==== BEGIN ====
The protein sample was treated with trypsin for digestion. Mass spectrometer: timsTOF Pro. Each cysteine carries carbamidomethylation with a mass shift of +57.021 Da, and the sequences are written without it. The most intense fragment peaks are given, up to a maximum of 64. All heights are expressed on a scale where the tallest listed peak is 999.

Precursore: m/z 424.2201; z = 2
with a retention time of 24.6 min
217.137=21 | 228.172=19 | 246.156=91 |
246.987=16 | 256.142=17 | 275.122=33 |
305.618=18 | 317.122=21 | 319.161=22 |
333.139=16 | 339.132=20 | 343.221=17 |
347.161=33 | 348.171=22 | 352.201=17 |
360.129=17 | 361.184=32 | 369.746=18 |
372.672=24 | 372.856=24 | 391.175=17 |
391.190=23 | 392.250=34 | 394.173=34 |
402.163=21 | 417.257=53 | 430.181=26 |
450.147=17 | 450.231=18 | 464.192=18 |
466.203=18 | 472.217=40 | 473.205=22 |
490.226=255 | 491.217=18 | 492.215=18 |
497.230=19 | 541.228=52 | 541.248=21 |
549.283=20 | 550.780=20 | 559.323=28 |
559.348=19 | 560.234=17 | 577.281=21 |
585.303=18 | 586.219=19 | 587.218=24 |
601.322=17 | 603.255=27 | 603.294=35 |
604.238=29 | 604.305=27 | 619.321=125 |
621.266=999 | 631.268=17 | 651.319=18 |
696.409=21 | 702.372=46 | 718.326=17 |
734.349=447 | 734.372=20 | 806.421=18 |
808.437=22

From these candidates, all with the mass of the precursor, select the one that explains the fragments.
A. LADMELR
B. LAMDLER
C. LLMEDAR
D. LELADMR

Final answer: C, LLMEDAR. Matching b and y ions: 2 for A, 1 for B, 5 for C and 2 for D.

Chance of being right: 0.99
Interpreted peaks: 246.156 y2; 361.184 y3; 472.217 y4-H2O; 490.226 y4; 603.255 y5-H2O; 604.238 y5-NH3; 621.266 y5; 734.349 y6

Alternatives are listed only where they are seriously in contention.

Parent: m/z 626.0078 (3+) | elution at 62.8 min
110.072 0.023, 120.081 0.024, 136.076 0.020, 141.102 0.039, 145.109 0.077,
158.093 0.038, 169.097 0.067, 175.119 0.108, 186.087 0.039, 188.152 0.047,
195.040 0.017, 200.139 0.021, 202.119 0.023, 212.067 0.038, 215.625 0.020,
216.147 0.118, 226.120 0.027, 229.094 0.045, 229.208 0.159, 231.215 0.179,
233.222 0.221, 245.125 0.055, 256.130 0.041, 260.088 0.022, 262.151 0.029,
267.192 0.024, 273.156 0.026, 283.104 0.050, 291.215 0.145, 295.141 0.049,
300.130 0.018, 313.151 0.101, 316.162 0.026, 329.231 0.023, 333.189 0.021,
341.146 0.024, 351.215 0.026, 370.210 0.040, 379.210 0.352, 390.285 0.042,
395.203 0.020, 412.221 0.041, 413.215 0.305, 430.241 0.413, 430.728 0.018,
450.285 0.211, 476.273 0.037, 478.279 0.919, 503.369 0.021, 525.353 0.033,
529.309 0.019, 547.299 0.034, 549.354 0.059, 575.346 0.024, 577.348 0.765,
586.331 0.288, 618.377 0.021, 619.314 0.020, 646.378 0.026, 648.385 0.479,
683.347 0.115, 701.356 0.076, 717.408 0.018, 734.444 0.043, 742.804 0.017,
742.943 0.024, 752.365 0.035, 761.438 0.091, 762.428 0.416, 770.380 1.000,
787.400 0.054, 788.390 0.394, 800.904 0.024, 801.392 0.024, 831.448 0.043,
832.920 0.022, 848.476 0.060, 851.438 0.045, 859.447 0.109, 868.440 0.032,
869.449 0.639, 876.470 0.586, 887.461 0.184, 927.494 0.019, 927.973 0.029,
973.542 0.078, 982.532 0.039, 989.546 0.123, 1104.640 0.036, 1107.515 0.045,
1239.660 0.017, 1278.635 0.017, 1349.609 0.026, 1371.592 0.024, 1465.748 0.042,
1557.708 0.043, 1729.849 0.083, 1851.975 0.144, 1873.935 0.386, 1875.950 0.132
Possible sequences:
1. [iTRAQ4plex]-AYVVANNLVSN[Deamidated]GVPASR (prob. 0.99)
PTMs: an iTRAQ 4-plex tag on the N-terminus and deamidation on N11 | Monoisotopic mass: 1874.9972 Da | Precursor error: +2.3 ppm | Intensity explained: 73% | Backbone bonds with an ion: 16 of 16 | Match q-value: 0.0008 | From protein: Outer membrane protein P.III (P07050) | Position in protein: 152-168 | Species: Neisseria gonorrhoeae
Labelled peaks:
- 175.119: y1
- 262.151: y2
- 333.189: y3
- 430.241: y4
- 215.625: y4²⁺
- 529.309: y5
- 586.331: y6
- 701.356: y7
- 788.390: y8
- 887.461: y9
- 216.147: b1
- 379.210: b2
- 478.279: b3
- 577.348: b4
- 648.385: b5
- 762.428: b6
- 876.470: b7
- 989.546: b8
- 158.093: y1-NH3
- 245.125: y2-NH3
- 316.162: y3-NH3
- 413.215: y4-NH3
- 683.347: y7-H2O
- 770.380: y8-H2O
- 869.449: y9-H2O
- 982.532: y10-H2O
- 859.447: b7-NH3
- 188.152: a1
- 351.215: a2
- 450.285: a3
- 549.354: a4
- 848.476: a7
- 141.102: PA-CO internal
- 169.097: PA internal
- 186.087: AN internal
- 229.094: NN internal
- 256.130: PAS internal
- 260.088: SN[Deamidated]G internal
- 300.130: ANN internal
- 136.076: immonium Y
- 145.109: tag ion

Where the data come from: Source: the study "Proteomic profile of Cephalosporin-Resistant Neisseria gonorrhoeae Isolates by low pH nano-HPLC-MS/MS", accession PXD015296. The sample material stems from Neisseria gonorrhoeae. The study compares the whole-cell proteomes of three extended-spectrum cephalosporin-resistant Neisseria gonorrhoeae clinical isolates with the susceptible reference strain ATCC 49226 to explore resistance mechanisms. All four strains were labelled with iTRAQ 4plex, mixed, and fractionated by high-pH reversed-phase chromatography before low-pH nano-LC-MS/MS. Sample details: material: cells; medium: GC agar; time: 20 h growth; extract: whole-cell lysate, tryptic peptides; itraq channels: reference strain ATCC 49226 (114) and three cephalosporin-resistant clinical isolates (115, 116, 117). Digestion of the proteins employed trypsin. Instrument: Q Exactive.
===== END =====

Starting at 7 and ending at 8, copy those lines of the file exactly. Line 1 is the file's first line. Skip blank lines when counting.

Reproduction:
333.139=16 | 339.132=20 | 343.221=17 |
347.161=33 | 348.171=22 | 352.201=17 |